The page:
The Defend Trade Secrets Act of 2016 (‘the Act”) creates a new cause of action that can be filed in federal court by employers against employees or former employees (and others) for misappropriation of the employer’s trade secrets. Up to now, trade secrets were only protected by State law, and the protections provided for trade secrets could vary from state to state.
The Act also provides that employees or former employees are not liable under any federal or state trade secret law if they disclose an employer’s trade secret in confidence to a federal, state or local government official or to the employee’s attorneys, if the disclosure is made solely for the purpose of reporting or investigating a suspected violation of law.
The Act also permits the employer’s trade secret to be disclosed in a complaint or other document filed in a lawsuit, if the filing is made under seal.
An individual who files a lawsuit against his or her employer for retaliation based on the employee’s reporting of a suspected violation of law may disclose the employer’s trade secrets in confidence to an attorney, and may use the trade secret information in the court proceeding so long as the individual files any document containing a trade secret under seal and does not disclose the trade secret, except pursuant to a court order.
Most importantly, the Act requires employers to “provide notice of the immunity * * * [the right of employees to disclose trade secrets to government officials and to their lawyers in confidence] in any contract or agreement with an employee that governs the use of a trade secret or other confidential information.” The Act further specifies how the notice to the employees may be made: it is sufficient, says the Act, if the contract or agreement cross-references to a policy document provided to the employee that sets forth the employer’s reporting policy for a suspected violation of law and sets forth the immunity provisions.
What happens if the employer’s new agreements fail to comply with the Act? If the confidentiality agreements the employee signs do not have the required notice, the employer may not be awarded punitive damages or attorneys’ fees in a lawsuit against an employee for disclosing trade secrets – even if the employee is found guilty of disclosing the trade secrets to a competitor, or is found guilty of using the employer’s trade secrets to compete against the employer! In such a situation, however, the employer would still be entitled to get injunctive relief (barring the employee from further disclosures) and to recover any damages caused by the employee’s disclosures.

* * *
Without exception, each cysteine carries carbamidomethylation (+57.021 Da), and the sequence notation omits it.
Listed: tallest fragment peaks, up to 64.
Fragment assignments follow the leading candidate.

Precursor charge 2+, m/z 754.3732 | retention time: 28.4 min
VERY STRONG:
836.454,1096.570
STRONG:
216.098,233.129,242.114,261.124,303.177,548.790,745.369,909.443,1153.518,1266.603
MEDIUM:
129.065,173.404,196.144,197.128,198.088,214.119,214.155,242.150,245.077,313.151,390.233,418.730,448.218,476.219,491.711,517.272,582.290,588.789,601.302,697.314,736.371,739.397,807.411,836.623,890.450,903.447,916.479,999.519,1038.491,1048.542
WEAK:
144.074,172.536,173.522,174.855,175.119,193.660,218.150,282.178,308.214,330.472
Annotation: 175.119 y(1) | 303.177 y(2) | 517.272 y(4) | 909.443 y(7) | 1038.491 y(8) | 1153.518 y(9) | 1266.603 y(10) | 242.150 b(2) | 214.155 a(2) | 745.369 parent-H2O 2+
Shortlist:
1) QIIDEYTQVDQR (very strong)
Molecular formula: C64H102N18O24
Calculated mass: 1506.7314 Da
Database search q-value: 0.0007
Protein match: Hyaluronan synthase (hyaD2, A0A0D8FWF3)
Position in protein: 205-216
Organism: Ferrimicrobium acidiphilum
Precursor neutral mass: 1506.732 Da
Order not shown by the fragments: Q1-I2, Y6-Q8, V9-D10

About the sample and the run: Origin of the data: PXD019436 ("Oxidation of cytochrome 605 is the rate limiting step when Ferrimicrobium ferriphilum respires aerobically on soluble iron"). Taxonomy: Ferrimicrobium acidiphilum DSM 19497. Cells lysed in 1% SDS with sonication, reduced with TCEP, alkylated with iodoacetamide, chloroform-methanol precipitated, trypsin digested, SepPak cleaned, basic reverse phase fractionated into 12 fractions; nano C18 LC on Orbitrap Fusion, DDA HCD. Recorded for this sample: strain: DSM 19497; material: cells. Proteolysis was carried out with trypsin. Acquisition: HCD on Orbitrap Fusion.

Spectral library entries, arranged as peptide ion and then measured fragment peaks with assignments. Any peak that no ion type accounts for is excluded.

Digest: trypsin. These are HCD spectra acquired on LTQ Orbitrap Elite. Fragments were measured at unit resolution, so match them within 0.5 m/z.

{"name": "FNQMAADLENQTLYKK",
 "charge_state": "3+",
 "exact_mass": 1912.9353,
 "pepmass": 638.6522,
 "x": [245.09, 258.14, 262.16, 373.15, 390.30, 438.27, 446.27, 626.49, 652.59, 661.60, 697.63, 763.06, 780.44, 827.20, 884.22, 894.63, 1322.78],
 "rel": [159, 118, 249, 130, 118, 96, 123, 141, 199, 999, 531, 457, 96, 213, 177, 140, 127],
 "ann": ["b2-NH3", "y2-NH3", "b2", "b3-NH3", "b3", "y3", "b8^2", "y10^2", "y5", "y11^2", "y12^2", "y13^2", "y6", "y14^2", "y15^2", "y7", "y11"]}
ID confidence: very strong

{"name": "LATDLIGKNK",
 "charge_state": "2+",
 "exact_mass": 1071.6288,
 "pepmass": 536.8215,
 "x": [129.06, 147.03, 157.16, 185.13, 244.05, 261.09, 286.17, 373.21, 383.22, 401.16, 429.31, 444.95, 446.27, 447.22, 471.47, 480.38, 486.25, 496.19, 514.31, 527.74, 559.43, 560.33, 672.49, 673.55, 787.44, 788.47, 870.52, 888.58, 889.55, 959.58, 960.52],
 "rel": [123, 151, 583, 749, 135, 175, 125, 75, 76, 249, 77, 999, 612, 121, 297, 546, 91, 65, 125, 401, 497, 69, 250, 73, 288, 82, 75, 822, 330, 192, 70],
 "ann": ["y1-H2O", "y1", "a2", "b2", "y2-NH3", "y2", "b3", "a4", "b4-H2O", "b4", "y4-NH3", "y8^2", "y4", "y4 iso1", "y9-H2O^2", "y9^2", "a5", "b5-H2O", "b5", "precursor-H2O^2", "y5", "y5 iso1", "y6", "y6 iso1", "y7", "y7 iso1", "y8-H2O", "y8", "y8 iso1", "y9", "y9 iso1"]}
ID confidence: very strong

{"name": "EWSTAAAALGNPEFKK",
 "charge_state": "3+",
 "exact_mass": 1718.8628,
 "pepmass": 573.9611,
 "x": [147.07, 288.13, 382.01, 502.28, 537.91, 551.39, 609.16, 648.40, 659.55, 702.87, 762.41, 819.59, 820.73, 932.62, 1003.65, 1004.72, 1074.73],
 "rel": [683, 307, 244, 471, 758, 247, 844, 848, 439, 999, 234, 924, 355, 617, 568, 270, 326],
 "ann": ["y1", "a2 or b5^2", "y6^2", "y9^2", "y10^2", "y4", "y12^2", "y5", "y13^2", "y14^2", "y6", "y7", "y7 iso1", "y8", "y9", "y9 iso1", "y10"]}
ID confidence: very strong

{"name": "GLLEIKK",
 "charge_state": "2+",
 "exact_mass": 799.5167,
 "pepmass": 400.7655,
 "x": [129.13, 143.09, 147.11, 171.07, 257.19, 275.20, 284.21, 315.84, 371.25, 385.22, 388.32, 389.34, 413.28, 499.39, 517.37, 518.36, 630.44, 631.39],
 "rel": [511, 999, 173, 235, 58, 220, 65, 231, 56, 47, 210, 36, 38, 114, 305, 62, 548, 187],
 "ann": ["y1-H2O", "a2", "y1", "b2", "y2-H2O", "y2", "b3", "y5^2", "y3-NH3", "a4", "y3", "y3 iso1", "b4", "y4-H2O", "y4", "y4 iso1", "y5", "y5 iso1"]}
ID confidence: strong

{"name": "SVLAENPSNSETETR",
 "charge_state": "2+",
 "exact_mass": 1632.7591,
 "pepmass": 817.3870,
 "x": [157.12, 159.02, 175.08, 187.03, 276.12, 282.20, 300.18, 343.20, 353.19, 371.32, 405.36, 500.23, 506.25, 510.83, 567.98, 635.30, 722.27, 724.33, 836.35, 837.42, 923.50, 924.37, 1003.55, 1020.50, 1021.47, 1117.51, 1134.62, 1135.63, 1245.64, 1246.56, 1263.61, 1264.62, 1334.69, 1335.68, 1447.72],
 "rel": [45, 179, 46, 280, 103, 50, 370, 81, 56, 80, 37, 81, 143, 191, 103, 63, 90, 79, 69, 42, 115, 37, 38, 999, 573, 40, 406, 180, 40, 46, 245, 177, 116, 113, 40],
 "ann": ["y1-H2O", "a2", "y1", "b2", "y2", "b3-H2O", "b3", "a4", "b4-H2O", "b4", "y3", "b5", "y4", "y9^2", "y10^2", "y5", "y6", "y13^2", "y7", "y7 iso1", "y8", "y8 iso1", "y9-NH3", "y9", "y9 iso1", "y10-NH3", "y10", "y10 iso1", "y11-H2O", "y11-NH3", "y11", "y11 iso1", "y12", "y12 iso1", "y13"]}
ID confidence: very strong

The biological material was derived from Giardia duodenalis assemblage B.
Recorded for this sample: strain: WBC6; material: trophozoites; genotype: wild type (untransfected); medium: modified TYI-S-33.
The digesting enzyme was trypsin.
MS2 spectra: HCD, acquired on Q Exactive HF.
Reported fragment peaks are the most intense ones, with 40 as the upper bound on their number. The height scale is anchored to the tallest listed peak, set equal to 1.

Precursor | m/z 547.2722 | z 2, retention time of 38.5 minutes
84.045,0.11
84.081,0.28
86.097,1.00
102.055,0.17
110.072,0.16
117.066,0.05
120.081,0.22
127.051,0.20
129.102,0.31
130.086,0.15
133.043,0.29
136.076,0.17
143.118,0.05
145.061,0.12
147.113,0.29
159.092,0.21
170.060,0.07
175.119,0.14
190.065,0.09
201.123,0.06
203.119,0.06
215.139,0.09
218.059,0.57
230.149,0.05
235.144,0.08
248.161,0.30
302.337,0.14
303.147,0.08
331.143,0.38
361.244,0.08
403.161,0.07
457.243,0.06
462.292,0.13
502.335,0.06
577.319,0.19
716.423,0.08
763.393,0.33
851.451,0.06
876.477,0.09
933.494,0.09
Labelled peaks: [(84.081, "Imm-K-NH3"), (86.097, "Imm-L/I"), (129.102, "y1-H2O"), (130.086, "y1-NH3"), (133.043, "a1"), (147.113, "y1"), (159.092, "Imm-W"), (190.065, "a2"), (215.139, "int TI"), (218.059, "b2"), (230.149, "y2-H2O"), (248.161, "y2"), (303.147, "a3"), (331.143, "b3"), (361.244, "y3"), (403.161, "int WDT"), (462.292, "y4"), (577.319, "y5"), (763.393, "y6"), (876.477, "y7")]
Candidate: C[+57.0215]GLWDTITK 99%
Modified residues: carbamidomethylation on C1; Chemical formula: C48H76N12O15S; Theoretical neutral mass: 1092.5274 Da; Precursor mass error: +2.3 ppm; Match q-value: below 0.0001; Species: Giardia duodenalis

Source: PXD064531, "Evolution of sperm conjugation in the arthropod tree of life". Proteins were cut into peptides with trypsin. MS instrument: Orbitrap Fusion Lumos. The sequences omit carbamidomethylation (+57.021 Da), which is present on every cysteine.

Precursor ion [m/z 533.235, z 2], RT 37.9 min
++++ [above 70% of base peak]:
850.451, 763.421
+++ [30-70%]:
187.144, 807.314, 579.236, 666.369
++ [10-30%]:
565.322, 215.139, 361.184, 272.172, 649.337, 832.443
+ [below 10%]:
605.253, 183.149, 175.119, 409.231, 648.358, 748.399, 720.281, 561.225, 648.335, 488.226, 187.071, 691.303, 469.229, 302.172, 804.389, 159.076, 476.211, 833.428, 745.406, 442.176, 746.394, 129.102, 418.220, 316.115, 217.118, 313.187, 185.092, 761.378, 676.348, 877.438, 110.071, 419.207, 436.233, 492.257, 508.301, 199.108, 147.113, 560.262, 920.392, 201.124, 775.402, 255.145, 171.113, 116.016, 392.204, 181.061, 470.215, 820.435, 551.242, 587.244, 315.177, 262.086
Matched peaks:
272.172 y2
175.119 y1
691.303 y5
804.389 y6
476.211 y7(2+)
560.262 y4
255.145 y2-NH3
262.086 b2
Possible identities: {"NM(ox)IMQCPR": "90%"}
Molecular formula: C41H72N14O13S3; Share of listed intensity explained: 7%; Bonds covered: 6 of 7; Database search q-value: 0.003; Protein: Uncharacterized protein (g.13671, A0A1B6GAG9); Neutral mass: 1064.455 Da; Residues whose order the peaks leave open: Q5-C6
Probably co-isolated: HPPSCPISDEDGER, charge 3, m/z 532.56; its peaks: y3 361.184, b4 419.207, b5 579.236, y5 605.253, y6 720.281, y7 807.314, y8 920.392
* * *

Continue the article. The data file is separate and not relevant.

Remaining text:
Here is an example of how the Act changes things in the U.S. Before the Act, an employee who disclosed an employer’s trade secret to a government official or to the employee’s lawyer because the employee believed the employer was breaking the law could be sued by the employer for breaching a confidentiality agreement prohibiting any unauthorized disclosures of an employer’s trade secrets. This created a disincentive for employees to report suspected violations of law. An employee who reported a suspected violation of the law by his employer and who disclosed trade secrets to a government official or a lawyer to help prove the case could still be sued by the employer for breach of contract, or for misappropriation of the employer’s trade secrets. The Act changes things by making it clear that the employees can’t be sued if their disclosures of the employer’s trade secrets were made on a confidential basis only to government officials or to lawyers, and only for the purpose of reporting or investigating a suspected violation of law.
So, employers in the U.S. should make sure to provide notice of the immunities provided by the Defendant Trade Secrets Act of 2016 in any employment agreements involving confidentiality/trade secret protections, and amend employee handbooks or other policy documents given to employees to do the same.
The Act applies only to agreements entered into or updated after the date of enactment of the Act (April 2016).